Originally posted on July 16, 2013 by Ansley

K-Con Building Sys., Inc. v. United States, 97 Fed. Cl. 14 (2011).

K-Con, a design-build contractor, entered into three separate contracts with the United States Coast Guard for the design and construction of pre-fabricated metal buildings in three cities. As it relates to the Elizabeth City contract, K-Con brought suit seeking to convert its termination for default into a termination for convenience and for recoupment of liquidated damages. K-Con moved for summary judgment on the grounds that the liquidated damages (“LDs”) assessed by the Government were arbitrary and inconsistent with the actual damages incurred.

Various delays over the course of the contract’s term, to include worldwide steel shortages, shipping delays and issues with defective specifications, resulted in K-Con’s inability to meet the extended contract completion date. The Government terminated K-Con for default and used the remaining funds under the contract in reprocurement.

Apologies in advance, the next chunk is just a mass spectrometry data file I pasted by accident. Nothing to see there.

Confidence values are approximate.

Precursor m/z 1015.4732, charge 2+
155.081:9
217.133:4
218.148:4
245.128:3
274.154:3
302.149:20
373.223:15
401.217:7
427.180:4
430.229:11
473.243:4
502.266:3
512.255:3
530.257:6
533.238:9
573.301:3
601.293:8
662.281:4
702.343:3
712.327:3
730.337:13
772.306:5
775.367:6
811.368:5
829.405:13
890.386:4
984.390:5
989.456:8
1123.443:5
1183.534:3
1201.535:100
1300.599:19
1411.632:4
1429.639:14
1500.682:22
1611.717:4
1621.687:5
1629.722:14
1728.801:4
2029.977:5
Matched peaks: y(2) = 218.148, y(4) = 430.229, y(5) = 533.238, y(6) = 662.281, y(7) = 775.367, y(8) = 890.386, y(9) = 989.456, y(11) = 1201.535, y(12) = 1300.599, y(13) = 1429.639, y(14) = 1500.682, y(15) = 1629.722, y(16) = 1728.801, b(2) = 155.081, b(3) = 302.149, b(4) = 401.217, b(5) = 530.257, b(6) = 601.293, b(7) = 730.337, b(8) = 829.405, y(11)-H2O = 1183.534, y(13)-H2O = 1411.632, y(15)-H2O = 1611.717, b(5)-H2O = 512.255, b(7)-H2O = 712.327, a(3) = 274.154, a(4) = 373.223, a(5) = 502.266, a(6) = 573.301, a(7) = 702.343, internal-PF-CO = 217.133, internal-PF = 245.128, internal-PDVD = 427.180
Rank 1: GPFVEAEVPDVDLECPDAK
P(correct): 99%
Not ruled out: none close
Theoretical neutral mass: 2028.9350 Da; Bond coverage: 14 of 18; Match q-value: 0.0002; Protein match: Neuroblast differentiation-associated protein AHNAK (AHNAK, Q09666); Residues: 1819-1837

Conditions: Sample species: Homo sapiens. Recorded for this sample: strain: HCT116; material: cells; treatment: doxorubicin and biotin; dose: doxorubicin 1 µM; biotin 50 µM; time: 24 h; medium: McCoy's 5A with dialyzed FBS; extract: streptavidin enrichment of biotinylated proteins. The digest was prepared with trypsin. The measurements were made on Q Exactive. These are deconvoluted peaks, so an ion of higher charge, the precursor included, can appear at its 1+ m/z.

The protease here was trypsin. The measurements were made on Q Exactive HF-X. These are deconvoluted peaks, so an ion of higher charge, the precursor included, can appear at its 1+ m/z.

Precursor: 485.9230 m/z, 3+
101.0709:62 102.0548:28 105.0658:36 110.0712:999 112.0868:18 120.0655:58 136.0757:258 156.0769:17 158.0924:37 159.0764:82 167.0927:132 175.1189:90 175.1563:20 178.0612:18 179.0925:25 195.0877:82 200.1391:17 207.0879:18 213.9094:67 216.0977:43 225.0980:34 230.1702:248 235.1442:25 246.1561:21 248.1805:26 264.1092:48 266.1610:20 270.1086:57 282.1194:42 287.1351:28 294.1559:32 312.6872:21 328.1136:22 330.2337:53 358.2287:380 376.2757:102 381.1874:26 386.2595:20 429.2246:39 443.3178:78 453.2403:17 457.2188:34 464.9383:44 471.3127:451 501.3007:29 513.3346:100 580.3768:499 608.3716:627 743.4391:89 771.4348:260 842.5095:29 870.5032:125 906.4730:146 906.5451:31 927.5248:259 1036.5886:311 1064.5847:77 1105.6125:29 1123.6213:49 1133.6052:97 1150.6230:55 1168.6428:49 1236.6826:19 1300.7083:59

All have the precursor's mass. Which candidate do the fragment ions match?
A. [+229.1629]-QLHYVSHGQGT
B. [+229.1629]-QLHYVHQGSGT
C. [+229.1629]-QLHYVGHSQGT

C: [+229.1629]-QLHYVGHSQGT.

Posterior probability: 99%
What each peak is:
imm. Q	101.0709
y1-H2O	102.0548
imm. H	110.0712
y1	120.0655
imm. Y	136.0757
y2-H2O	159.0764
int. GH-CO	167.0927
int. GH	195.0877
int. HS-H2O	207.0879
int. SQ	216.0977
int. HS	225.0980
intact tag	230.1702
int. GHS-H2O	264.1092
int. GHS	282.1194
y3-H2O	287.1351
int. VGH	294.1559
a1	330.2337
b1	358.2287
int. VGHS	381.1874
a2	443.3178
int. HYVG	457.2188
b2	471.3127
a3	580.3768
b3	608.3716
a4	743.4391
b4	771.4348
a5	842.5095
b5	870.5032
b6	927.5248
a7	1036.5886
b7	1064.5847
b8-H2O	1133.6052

K-Con argued at summary judgment that the LD rate of $551 per day was arbitrary because the other two contracts K-Con and the Government were involved in had different LD rates. K-Con also argued that the Government was not permitted to include personnel and administrative costs with the LDs.

Judge Sweeney held that the different rates used in the other contracts were irrelevant to the Elizabeth City contract rate. The court looks to the time of the contract’s execution to determine whether or not an LD provision is reasonable. The court will not enforce LD clauses intended as a penalty, but the purpose of these provisions is to “allocate the consequences of a breach before it occurs.” For this reason, the Court upheld the LDs in the Elizabeth City contract as reasonable because K-Con could not prove that at the time of contract execution the Government could not have reasonably expected to spend the LD amount as a result of the breaching party’s breach.

The Court also upheld the Government’s inclusion of administrative and personnel costs in the LDs. In so holding, the Court found that since a contractor can recover its overhead from the Government in LDs, the Government should likewise be able to recover the same when the contractor is in breach.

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